Indigenous Women Gather In Brasilia To Demand Equal Rights, Land, And End To Violence.

Photo credit: Amazon Watch. Indigenous women are gathering this week in Brasilia to demand demarcation of indigenous lands and other rights.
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Brazilian and indigenous women from all over the world gathered in the capital of South America’s largest country to march for equal rights and demand land demarcation together with the end of illegal mining, Agencia Brasil reported Monday.

Demarcation is the Brazilian government’s process for the formal recognition and titling of indigenous lands. The announcement already of six Indigenous lands marks a historic milestone in the indigenous campaign for full recognition.

Indigenous women from all over the country are gathering in Brasília from September 11 to 13 to advocate women’s rights and the preservation of indigenous cultures.

Under the motto “Women Biomes in Defense of Biodiversity Through Ancestral Roots,” the official opening of the 3rd Indigenous Women’s March took place on Sunday evening.

“At the heart of this march is a powerful call for equal rights for indigenous women. These women have faced countless challenges and injustices throughout their lives, but they refuse to stay silenced.

“We demand access to quality health care, education, and economic opportunities. We fight for the protection of land and natural resources, which have been exploited for far too long.

“We advocate an end to violence against indigenous women—a widespread problem that has plagued our communities for generations,” says the press release from the National Articulation of Indigenous Women Warriors of Ancestry (Anmiga), which organized the rally.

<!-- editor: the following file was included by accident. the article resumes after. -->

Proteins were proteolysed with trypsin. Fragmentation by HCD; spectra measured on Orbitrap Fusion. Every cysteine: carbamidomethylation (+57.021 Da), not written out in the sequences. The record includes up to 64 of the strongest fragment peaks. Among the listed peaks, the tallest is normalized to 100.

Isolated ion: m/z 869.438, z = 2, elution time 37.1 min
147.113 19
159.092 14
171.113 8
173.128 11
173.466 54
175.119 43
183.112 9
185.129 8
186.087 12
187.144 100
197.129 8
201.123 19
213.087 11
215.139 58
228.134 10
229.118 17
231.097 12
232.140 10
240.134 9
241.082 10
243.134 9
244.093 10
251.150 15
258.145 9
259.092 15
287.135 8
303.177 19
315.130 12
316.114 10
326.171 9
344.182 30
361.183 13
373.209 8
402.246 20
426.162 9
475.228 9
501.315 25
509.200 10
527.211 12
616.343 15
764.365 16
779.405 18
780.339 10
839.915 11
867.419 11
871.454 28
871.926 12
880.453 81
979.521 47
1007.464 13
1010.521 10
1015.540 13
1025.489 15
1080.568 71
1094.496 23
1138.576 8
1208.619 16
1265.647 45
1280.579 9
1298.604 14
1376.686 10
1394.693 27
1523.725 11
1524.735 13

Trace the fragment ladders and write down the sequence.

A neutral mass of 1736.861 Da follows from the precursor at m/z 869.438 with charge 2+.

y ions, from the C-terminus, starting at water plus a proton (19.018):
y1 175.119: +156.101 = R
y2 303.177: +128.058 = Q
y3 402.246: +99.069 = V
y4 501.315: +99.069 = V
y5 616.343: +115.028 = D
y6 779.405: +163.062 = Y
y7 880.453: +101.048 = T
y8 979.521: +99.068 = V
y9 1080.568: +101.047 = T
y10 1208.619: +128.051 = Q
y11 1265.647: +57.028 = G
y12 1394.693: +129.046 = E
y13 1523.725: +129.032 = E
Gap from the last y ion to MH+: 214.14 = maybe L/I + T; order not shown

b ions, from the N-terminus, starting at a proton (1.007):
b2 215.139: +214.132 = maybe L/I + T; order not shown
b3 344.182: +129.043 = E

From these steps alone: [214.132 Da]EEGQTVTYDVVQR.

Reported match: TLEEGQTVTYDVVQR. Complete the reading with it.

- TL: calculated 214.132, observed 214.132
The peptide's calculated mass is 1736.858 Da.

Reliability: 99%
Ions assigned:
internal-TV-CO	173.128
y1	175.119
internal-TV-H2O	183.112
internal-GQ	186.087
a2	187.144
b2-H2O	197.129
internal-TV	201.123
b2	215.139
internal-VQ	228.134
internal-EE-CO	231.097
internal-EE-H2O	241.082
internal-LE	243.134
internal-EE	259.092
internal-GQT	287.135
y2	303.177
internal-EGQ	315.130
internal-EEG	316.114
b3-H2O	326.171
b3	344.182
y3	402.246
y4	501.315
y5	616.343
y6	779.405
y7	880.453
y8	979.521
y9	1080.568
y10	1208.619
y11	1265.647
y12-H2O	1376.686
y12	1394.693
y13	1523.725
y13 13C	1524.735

The 2023 event will also mark the continuation of the struggle against illegal mining, as well as the calls for land demarcation and political training for indigenous representation in spaces of power.

“Our biggest enemies are the laws that don’t recognize our diversity and our existence. Talking about demarcating indigenous lands means shouting for the continued existence of our peoples.

“Having an indigenous woman as the first indigenous minister means that women are the healing of the land as well as the answer to confronting gender violence and forms of racism, including structural, institutional, and environmental racism,” stated, Minister of Indigenous Peoples Sônia Guajajara.

Representatives of the indigenous women’s movement from other parts of the world will also be present. Delegations are expected to come from Peru, the US, Malaysia, Russia, and New Zealand.

“This diversity of participants highlights the universality of the issues faced by indigenous women—such as access to land, gender violence, discrimination, and the struggle for autonomy and empowerment,” the association’s note reads.

Source: Agencia Brasil.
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